It was a little harder to get up this morning after yesterday's 13-hour day, but I still made it in early for the second day of the Gaia DR2 zero-day workshop. We had about 70 yesterday and still maybe 50 today; the room was at capacity and we had people all over the 3rd floor of the (very generous) Flatiron Institute.
Dustin Lang (Toronto) coined the name "BetterTogether" for a project that Megan Bedell (Flatiron) and I started to find all the comoving pairs that can be confidently identified in the data. This kind of work isn't new: Semyeong Oh (Princeton) had big impact with her comoving-pair work in Gaia DR1. But what's new is the idea of using the co-moving-ness to betterize the parallaxes of both stars, and in particular the less luminous (and hence noisier) star. So pairs that are WD-MS or MS-RGB are most valuable! This project builds conceptually on work I did with Morgan Fouesneau (MPIA) and Hans-Walter Rix (MPIA) in the TGAS–PanSTARRS overlap.
The issue is that you can't trivially look at every pair in a 1.3-billion-star catalog. There are 1e18 pairs! And even deciding not to look at a pair takes time. So Lang started to build us a very nice data structure for doing the two-point work while Bedell looked at the restricted sample that matches the Kepler targets.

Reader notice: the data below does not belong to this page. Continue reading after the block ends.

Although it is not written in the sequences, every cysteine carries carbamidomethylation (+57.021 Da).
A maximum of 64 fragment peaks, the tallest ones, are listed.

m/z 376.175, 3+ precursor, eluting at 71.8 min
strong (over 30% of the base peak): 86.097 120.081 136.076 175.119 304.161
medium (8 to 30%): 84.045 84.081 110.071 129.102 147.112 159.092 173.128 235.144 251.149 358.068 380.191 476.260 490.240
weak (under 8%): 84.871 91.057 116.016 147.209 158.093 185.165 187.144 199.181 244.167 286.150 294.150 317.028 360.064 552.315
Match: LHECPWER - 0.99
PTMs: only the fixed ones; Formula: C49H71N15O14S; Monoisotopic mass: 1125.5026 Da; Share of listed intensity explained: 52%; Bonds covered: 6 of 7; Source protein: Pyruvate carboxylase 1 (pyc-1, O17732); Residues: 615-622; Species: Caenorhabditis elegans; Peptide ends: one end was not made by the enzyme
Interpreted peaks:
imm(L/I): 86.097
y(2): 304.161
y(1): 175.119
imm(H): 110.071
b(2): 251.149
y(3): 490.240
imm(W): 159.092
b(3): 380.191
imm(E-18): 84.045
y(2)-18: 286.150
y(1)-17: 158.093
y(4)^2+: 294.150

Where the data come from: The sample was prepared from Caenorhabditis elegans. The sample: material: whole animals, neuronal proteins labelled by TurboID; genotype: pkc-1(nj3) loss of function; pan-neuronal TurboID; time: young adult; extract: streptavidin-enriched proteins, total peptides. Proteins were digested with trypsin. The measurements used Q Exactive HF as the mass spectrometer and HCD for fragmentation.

In the mid-day check-in, some really impressive things were shown. Lang and David Schiminovich (Columbia) showed a set of UV color–magnitude diagrams that literally caused the audience to gasp. Stars look so different in the UV! And there are stars where there “shouldn't be”, because of binarity or chromospheric activity or something. So much structure! Kohei Hattori (Michigan) showed a hyper-velocity star that looks like it was launched from the disk towards the Galactic Center. Tim Morton (Princeton) showed that the Gaia stellar radii are good enough to bring out the radius gap in Kepler exoplanets. Ana Bonaca (Harvard) and Adrian Price-Whelan (Princeton) showed that the gaps in the GD-1 stellar stream are really there, and also had hints of kinematic offsets that might indicate dark-matter substructure!
On a more astrophysical note, Kareem El-Badry (Berkeley) spent yesterday and today becoming an expert on white-dwarf physics and was able to give a reasonable, quantitative explanation of the (exquisite, surprising) morphology of the white-dwarf part of the color-magnitude diagram, including a generative model! He finds that even if the IMF and star-formation history are monotonic, the white-dwarf mass distribution is not, because of wiggly initial-mass–final-mass relations. That gets much (but not all, I'm interested to note) of the multi-modal structure in the diagram.